Whiffletree Villas is located in Plano, Texas, Collin County. In the early 1840s, settlers migrated to the area around Plano. Several nearby facilities, including a sawmill, gristmill (a mill for grinding grain), and a store, brought more people to the area. Mail service was established and after rejecting multiple names for the budding town, the locals suggested the name Plano, from the Spanish word for “flat,” a reference to the terrain in the area. The name was accepted by the Post Office and Plano was born.
Among the early settlers was William Henry Lafeyette (Bill) Wells. Born in Bedford County Virginia, on September 4, 1840. William was the oldest of eleven children born to David J. and Florentine Morgan Wells. After fighting in twenty major battles for Southern Independence, he decided to leave his ravaged home state and move to Texas. In the fall of 1871, W. H. L. Wells, his brother James M. Wells, his cousin Albert Latham, and a neighbor boy Jim Pulein, set out for Texas.
By 1874, Bill had saved enough money to purchase 250 acres for $8.00 an acre. The land he purchased today runs from Legacy Road south just past the two-story historic home (formerly a residence of the Wells family and now known as Sip and Savor) on the southwest corner of Coit and Lorimar. The land stayed in the Wells family for three generations and was farmed with corn, oats, wheat, and cotton. They built grain silos where the present-day Villas park is located. Bill died unexpectedly in 1939 at the age 98. He and his wife are buried in Frankford Cemetery in Plano.
As west Plano began to develop, William Wells, the grandson of Bill Wells, began selling parcels of the family’s land, and the property that is now known as Whiffletree Villas was sold to a developer.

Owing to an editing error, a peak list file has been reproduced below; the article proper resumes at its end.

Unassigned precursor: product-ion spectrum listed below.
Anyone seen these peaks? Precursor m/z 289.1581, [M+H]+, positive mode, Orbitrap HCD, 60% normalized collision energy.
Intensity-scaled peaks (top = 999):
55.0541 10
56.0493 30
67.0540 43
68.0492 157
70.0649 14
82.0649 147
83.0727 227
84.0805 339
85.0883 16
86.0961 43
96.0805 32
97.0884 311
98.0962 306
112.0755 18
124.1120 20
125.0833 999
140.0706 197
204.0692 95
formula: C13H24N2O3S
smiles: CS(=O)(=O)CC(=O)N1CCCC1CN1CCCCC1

In the mid 1980s, Larry Collins of Castlegate Homes envisioned building zero lot line neighborhoods. A zero lot line places the lot so one-side rests directly on the lot’s boundary line increasing the usable yard space. Larry was way ahead of the then current market trends because zero lot line homes were perceived to be something the traditional buyers of Plano would never accept. Undaunted, in 1988 he purchased our land, put in streets, and began platting lots. He built nine or ten houses before encountering financial difficulties. Unable to resolve his financial situation, he signed a Deed in Lieu of Foreclosure in October 1991 giving the property back to the bank. The home at 4020 Fiser Place was the last one Larry completed. Five or six other homes that were partially built were left abandoned for five years and became prime targets for vandals.
In 1992, Murchison Development assumed the note for our neighborhood, and Talon Curtis and Goodman Homes began building models and finishing the houses that were left abandoned. In 1994, Avery Edwards took over the inventory in Whiffletrees with the goal of completing the subdivision. He built the last home in the Villas at 4041 Cornish Place, and sold it to one of his salesmen.
Shortly after the completion of all 113 homes in our subdivision, the Plano real estate market discovered that zero lot line homes were a good investment after all. Today Plano has many zero lot line neighborhoods, but only one has a park and gazebo – and that’s our Whiffletree Villas!